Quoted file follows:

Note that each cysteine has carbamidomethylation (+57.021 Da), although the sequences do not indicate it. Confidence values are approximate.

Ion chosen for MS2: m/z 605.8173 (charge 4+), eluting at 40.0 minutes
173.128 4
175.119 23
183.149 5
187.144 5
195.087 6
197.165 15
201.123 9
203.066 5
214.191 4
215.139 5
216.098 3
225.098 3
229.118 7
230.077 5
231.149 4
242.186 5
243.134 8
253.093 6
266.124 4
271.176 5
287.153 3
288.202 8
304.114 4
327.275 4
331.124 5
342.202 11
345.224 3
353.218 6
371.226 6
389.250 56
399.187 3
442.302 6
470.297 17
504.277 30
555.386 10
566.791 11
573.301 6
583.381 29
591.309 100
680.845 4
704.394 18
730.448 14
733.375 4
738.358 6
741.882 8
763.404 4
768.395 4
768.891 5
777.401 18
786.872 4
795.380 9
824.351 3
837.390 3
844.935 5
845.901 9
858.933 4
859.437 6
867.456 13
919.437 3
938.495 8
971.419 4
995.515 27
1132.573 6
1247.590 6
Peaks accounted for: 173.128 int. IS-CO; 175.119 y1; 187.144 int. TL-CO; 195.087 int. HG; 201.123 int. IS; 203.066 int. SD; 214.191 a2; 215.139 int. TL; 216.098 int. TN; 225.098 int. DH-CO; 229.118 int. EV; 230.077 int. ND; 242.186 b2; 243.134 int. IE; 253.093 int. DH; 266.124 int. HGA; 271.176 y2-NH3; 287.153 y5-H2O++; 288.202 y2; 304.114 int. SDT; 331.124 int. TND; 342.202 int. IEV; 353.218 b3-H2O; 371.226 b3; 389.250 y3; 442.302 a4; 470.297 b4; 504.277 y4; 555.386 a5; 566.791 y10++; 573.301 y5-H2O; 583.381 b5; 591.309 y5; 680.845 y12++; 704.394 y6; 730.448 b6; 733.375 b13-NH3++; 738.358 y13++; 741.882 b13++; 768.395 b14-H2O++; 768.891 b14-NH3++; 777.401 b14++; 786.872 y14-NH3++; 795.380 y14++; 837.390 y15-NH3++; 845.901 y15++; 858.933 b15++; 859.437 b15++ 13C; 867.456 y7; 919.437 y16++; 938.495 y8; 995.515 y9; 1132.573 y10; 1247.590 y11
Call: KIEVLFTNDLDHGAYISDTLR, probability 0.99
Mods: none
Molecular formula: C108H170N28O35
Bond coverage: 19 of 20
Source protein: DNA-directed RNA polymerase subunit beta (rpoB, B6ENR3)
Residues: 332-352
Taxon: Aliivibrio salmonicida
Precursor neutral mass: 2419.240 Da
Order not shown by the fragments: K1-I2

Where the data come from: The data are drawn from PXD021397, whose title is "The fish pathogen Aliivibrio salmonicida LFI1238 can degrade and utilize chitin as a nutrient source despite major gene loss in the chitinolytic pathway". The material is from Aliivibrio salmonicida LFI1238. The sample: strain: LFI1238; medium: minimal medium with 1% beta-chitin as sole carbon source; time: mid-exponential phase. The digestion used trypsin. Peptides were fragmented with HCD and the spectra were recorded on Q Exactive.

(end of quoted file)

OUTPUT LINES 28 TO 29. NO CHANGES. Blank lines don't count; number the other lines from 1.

342.202 11
345.224 3